More than 500 mysterious fast radio bursts have been detected by the CHIME radio telescope in its first year of operation, astronomers have revealed.
Fast radio bursts, or FRBs, are radio emissions that appear temporarily and randomly from space, ranging from a fraction of a millisecond to a few milliseconds.
CHIME has nearly quadrupled the number of fast radio bursts discovered to date, according to the CHIME Collaboration, which includes researchers at Massachusetts Institute of Technology (MIT).
The telescope detected 535 new fast radio bursts during its first year of operation, from July 2018 to July 2019.
CHIME (Canadian Hydrogen Intensity Mapping Experiment), situated in British Columbia, Canada, has four 328-foot-long U-shaped cylinders, allowing it to detect signals from when the universe was between six and 11 billion years old.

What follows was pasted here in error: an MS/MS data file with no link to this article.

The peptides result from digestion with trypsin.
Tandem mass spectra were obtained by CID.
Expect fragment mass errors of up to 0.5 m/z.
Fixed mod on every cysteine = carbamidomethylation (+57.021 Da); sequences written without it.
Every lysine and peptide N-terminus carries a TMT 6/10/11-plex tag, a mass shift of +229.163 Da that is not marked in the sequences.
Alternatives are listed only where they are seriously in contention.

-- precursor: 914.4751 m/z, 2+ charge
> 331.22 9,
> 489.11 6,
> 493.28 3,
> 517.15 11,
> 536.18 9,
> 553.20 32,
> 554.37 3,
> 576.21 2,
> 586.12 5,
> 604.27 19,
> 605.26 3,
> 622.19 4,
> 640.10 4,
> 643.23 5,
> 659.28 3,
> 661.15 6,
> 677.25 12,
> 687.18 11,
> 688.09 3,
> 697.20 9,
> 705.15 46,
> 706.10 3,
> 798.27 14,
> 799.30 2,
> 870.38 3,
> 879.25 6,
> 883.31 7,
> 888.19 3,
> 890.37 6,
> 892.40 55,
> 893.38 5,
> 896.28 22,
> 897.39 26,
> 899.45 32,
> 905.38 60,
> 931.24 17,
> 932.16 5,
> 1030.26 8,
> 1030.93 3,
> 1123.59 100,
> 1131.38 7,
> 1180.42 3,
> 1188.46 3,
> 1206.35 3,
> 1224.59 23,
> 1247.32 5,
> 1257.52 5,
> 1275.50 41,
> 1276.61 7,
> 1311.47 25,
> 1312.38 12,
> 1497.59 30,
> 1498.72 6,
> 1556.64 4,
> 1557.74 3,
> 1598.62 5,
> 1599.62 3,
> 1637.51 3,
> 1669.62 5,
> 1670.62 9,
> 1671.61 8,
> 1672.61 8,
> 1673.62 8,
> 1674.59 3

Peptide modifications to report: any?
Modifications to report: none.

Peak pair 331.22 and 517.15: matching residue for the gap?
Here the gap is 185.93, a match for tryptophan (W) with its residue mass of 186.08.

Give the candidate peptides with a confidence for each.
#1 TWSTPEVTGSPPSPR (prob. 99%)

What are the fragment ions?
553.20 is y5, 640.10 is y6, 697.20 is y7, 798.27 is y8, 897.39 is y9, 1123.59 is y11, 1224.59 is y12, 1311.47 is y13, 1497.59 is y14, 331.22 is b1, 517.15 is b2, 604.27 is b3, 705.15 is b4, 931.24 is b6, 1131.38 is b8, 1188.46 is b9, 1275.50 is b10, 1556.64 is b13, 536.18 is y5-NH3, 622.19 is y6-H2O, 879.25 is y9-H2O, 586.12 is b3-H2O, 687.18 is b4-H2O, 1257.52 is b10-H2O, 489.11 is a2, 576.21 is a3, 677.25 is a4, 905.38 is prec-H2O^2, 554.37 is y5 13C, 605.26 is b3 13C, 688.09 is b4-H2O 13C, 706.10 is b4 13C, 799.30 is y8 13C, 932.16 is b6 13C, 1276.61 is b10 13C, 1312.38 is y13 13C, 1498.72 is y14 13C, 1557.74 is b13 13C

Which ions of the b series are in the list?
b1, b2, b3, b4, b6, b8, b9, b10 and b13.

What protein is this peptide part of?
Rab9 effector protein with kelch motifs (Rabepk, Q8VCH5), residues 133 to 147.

The scientists have assembled the new signals in the telescope's first FRB catalog, which they will present this week at the American Astronomical Society Meeting.
'Before CHIME, there were less than 100 total discovered FRBs – now, after one year of observation, we've discovered hundreds more,' said CHIME member Kaitlyn Shin, a graduate student in MIT's Department of Physics.
'With all these sources, we can really start getting a picture of what FRBs look like as a whole, what astrophysics might be driving these events, and how they can be used to study the universe going forward.'
Calvin Leung, also a researcher at MIT, said there is a lot of more recent data to sift through that's from after CHIME's first year of operations.
Processing the data is quite time-intensive, he said, but doing so will likely reveal more FRBs.
The average number of FRBs detected every day the telescope is running is around two, he added.